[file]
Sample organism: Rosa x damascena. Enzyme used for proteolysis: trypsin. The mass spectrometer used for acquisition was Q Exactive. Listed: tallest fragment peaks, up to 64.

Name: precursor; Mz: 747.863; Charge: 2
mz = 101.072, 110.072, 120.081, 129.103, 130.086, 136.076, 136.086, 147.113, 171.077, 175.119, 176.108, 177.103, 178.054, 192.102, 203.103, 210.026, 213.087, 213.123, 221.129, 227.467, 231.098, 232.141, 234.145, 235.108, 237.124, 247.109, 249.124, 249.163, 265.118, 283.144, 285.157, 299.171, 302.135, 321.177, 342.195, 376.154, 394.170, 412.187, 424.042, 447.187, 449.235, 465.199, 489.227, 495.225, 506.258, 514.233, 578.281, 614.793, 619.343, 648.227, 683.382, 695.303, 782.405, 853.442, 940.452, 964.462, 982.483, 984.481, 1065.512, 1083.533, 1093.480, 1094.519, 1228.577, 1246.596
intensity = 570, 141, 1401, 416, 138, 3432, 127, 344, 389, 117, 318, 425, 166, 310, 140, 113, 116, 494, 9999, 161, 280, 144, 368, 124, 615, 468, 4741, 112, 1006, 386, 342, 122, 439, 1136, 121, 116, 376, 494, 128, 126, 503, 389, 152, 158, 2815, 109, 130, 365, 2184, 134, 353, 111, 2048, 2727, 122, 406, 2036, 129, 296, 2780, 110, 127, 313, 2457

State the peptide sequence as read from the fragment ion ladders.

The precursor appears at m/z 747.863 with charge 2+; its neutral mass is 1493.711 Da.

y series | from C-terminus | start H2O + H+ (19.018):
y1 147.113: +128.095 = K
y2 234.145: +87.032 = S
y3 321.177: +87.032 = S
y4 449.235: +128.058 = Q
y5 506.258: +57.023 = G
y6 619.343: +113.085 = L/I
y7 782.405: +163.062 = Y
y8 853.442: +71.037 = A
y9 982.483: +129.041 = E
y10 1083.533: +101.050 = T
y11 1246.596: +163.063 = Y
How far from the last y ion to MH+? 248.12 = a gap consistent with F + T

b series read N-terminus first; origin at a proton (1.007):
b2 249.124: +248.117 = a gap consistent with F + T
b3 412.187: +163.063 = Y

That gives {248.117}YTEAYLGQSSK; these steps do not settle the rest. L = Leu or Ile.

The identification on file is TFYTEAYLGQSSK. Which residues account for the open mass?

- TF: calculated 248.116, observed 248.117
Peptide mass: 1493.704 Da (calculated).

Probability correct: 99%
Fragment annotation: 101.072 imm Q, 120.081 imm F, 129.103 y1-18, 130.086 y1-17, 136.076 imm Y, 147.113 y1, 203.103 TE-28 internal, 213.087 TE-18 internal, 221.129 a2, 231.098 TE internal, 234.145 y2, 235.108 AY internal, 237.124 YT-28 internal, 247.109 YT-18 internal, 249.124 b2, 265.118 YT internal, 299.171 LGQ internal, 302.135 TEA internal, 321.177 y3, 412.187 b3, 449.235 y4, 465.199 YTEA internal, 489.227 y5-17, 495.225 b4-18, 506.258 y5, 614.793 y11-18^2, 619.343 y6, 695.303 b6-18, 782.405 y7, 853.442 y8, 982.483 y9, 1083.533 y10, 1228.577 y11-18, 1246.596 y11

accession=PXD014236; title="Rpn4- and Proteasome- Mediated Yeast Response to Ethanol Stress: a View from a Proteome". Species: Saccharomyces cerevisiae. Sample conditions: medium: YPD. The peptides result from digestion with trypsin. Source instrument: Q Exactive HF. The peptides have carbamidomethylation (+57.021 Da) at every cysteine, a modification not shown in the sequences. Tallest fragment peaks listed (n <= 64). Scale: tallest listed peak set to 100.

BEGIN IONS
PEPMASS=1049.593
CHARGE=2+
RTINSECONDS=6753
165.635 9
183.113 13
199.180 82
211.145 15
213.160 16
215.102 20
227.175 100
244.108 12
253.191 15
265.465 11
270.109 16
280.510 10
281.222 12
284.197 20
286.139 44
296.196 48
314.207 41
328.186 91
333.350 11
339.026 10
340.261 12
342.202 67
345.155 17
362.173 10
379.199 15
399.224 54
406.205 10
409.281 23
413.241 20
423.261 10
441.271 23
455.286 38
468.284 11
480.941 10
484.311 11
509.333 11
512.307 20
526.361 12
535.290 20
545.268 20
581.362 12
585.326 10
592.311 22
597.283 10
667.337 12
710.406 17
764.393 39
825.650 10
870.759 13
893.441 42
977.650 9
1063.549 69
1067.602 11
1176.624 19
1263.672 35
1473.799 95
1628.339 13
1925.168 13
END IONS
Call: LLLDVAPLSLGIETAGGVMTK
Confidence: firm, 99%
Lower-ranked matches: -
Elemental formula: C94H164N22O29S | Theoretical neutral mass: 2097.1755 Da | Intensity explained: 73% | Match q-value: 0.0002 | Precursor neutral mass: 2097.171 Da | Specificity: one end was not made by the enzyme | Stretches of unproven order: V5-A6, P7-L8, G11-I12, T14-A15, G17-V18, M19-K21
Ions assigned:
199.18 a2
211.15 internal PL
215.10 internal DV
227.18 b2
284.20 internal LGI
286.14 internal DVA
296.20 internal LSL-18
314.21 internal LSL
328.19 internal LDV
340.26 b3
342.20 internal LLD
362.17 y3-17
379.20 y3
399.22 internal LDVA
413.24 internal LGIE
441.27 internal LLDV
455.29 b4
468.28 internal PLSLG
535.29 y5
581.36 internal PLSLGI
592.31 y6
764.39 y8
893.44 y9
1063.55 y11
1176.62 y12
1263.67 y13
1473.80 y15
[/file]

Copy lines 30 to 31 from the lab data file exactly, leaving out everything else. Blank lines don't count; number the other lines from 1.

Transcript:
BEGIN IONS
PEPMASS=1049.593